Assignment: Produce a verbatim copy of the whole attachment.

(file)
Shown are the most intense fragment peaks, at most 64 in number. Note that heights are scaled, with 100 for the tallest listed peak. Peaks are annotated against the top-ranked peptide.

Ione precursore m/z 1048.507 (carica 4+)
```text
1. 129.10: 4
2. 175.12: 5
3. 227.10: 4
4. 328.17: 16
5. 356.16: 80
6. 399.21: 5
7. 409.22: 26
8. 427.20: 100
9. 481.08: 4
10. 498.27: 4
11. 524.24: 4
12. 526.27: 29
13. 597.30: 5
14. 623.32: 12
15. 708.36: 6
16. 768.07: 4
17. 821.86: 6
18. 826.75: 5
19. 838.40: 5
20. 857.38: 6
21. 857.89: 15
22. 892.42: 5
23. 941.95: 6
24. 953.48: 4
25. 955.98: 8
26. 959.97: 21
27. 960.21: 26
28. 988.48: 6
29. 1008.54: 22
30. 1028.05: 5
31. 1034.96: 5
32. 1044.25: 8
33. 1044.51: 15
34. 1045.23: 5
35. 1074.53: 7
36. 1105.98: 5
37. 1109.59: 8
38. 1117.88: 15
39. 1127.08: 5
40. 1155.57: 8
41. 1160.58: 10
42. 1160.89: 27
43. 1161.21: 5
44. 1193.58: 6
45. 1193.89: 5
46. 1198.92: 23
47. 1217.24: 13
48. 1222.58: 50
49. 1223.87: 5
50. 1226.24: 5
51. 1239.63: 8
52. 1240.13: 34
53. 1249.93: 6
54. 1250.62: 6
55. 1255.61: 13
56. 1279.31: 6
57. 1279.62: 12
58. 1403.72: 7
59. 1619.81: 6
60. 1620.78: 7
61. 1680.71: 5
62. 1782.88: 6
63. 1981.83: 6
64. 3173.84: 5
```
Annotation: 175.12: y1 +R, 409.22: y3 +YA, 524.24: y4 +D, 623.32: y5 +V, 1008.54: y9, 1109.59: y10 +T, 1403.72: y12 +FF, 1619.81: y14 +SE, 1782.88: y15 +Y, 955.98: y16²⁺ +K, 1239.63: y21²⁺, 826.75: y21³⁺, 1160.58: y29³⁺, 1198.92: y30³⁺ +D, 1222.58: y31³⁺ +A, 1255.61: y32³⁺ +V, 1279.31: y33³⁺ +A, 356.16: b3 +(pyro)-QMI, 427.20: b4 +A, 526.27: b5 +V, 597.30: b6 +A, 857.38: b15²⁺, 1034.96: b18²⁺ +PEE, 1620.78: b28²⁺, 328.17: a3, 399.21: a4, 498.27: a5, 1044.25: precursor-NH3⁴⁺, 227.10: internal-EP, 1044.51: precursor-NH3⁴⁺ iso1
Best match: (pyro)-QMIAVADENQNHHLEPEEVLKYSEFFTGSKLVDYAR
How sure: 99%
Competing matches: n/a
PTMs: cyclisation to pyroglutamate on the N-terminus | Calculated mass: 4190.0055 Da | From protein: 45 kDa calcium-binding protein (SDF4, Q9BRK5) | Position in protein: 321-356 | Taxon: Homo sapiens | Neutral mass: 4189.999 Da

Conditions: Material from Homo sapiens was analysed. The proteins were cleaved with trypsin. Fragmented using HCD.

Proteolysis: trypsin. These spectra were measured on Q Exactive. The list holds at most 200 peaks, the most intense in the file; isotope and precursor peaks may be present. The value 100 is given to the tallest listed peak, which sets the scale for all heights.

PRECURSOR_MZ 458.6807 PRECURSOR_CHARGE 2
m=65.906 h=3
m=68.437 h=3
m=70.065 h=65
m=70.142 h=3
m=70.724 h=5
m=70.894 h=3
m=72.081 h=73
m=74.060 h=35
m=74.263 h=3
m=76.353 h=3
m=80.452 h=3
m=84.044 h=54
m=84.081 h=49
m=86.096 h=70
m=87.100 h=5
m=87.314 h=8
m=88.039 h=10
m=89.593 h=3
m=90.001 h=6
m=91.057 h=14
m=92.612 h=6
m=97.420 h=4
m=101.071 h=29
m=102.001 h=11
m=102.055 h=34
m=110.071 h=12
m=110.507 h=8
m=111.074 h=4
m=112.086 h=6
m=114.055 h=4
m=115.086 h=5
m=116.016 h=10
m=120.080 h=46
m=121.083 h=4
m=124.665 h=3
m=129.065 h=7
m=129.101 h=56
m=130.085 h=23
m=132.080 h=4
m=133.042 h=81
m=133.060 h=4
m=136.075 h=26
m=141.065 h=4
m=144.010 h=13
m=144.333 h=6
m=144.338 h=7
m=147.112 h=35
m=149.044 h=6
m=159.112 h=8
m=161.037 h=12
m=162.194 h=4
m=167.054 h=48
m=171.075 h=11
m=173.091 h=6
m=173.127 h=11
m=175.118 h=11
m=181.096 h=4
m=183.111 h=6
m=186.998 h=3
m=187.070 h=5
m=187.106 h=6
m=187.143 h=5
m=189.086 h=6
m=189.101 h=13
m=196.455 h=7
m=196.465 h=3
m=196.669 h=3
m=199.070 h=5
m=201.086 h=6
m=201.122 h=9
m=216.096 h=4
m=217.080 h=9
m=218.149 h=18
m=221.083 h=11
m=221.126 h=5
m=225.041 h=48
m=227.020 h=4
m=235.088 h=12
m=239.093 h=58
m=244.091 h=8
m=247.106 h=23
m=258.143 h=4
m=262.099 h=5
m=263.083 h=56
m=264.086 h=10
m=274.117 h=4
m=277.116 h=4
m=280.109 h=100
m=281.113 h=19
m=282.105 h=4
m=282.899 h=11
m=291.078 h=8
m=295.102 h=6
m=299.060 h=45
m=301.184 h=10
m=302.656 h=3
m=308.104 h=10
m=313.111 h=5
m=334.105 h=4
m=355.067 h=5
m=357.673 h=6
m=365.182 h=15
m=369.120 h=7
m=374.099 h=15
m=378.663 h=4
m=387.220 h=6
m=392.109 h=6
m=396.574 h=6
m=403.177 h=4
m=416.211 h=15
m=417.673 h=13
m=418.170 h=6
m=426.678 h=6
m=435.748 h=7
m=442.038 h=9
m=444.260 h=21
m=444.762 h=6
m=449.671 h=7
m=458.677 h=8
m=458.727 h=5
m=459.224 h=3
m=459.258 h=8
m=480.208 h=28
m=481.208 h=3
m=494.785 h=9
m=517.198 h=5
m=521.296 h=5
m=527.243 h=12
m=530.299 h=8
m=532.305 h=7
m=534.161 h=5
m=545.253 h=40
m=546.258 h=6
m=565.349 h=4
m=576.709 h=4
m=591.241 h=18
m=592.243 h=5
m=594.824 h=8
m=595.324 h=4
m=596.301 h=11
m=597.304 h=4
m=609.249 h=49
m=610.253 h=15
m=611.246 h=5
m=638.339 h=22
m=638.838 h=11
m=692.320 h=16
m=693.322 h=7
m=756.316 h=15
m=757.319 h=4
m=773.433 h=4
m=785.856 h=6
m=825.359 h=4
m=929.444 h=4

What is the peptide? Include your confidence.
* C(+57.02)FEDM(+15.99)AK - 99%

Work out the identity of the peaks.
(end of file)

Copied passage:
Shown are the most intense fragment peaks, at most 64 in number. Note that heights are scaled, with 100 for the tallest listed peak. Peaks are annotated against the top-ranked peptide.

Ione precursore m/z 1048.507 (carica 4+)
```text
1. 129.10: 4
2. 175.12: 5
3. 227.10: 4
4. 328.17: 16
5. 356.16: 80
6. 399.21: 5
7. 409.22: 26
8. 427.20: 100
9. 481.08: 4
10. 498.27: 4
11. 524.24: 4
12. 526.27: 29
13. 597.30: 5
14. 623.32: 12
15. 708.36: 6
16. 768.07: 4
17. 821.86: 6
18. 826.75: 5
19. 838.40: 5
20. 857.38: 6
21. 857.89: 15
22. 892.42: 5
23. 941.95: 6
24. 953.48: 4
25. 955.98: 8
26. 959.97: 21
27. 960.21: 26
28. 988.48: 6
29. 1008.54: 22
30. 1028.05: 5
31. 1034.96: 5
32. 1044.25: 8
33. 1044.51: 15
34. 1045.23: 5
35. 1074.53: 7
36. 1105.98: 5
37. 1109.59: 8
38. 1117.88: 15
39. 1127.08: 5
40. 1155.57: 8
41. 1160.58: 10
42. 1160.89: 27
43. 1161.21: 5
44. 1193.58: 6
45. 1193.89: 5
46. 1198.92: 23
47. 1217.24: 13
48. 1222.58: 50
49. 1223.87: 5
50. 1226.24: 5
51. 1239.63: 8
52. 1240.13: 34
53. 1249.93: 6
54. 1250.62: 6
55. 1255.61: 13
56. 1279.31: 6
57. 1279.62: 12
58. 1403.72: 7
59. 1619.81: 6
60. 1620.78: 7
61. 1680.71: 5
62. 1782.88: 6
63. 1981.83: 6
64. 3173.84: 5
```
Annotation: 175.12: y1 +R, 409.22: y3 +YA, 524.24: y4 +D, 623.32: y5 +V, 1008.54: y9, 1109.59: y10 +T, 1403.72: y12 +FF, 1619.81: y14 +SE, 1782.88: y15 +Y, 955.98: y16²⁺ +K, 1239.63: y21²⁺, 826.75: y21³⁺, 1160.58: y29³⁺, 1198.92: y30³⁺ +D, 1222.58: y31³⁺ +A, 1255.61: y32³⁺ +V, 1279.31: y33³⁺ +A, 356.16: b3 +(pyro)-QMI, 427.20: b4 +A, 526.27: b5 +V, 597.30: b6 +A, 857.38: b15²⁺, 1034.96: b18²⁺ +PEE, 1620.78: b28²⁺, 328.17: a3, 399.21: a4, 498.27: a5, 1044.25: precursor-NH3⁴⁺, 227.10: internal-EP, 1044.51: precursor-NH3⁴⁺ iso1
Best match: (pyro)-QMIAVADENQNHHLEPEEVLKYSEFFTGSKLVDYAR
How sure: 99%
Competing matches: n/a
PTMs: cyclisation to pyroglutamate on the N-terminus | Calculated mass: 4190.0055 Da | From protein: 45 kDa calcium-binding protein (SDF4, Q9BRK5) | Position in protein: 321-356 | Taxon: Homo sapiens | Neutral mass: 4189.999 Da

Conditions: Material from Homo sapiens was analysed. The proteins were cleaved with trypsin. Fragmented using HCD.

Proteolysis: trypsin. These spectra were measured on Q Exactive. The list holds at most 200 peaks, the most intense in the file; isotope and precursor peaks may be present. The value 100 is given to the tallest listed peak, which sets the scale for all heights.

PRECURSOR_MZ 458.6807 PRECURSOR_CHARGE 2
m=65.906 h=3
m=68.437 h=3
m=70.065 h=65
m=70.142 h=3
m=70.724 h=5
m=70.894 h=3
m=72.081 h=73
m=74.060 h=35
m=74.263 h=3
m=76.353 h=3
m=80.452 h=3
m=84.044 h=54
m=84.081 h=49
m=86.096 h=70
m=87.100 h=5
m=87.314 h=8
m=88.039 h=10
m=89.593 h=3
m=90.001 h=6
m=91.057 h=14
m=92.612 h=6
m=97.420 h=4
m=101.071 h=29
m=102.001 h=11
m=102.055 h=34
m=110.071 h=12
m=110.507 h=8
m=111.074 h=4
m=112.086 h=6
m=114.055 h=4
m=115.086 h=5
m=116.016 h=10
m=120.080 h=46
m=121.083 h=4
m=124.665 h=3
m=129.065 h=7
m=129.101 h=56
m=130.085 h=23
m=132.080 h=4
m=133.042 h=81
m=133.060 h=4
m=136.075 h=26
m=141.065 h=4
m=144.010 h=13
m=144.333 h=6
m=144.338 h=7
m=147.112 h=35
m=149.044 h=6
m=159.112 h=8
m=161.037 h=12
m=162.194 h=4
m=167.054 h=48
m=171.075 h=11
m=173.091 h=6
m=173.127 h=11
m=175.118 h=11
m=181.096 h=4
m=183.111 h=6
m=186.998 h=3
m=187.070 h=5
m=187.106 h=6
m=187.143 h=5
m=189.086 h=6
m=189.101 h=13
m=196.455 h=7
m=196.465 h=3
m=196.669 h=3
m=199.070 h=5
m=201.086 h=6
m=201.122 h=9
m=216.096 h=4
m=217.080 h=9
m=218.149 h=18
m=221.083 h=11
m=221.126 h=5
m=225.041 h=48
m=227.020 h=4
m=235.088 h=12
m=239.093 h=58
m=244.091 h=8
m=247.106 h=23
m=258.143 h=4
m=262.099 h=5
m=263.083 h=56
m=264.086 h=10
m=274.117 h=4
m=277.116 h=4
m=280.109 h=100
m=281.113 h=19
m=282.105 h=4
m=282.899 h=11
m=291.078 h=8
m=295.102 h=6
m=299.060 h=45
m=301.184 h=10
m=302.656 h=3
m=308.104 h=10
m=313.111 h=5
m=334.105 h=4
m=355.067 h=5
m=357.673 h=6
m=365.182 h=15
m=369.120 h=7
m=374.099 h=15
m=378.663 h=4
m=387.220 h=6
m=392.109 h=6
m=396.574 h=6
m=403.177 h=4
m=416.211 h=15
m=417.673 h=13
m=418.170 h=6
m=426.678 h=6
m=435.748 h=7
m=442.038 h=9
m=444.260 h=21
m=444.762 h=6
m=449.671 h=7
m=458.677 h=8
m=458.727 h=5
m=459.224 h=3
m=459.258 h=8
m=480.208 h=28
m=481.208 h=3
m=494.785 h=9
m=517.198 h=5
m=521.296 h=5
m=527.243 h=12
m=530.299 h=8
m=532.305 h=7
m=534.161 h=5
m=545.253 h=40
m=546.258 h=6
m=565.349 h=4
m=576.709 h=4
m=591.241 h=18
m=592.243 h=5
m=594.824 h=8
m=595.324 h=4
m=596.301 h=11
m=597.304 h=4
m=609.249 h=49
m=610.253 h=15
m=611.246 h=5
m=638.339 h=22
m=638.838 h=11
m=692.320 h=16
m=693.322 h=7
m=756.316 h=15
m=757.319 h=4
m=773.433 h=4
m=785.856 h=6
m=825.359 h=4
m=929.444 h=4

What is the peptide? Include your confidence.
* C(+57.02)FEDM(+15.99)AK - 99%

Work out the identity of the peaks.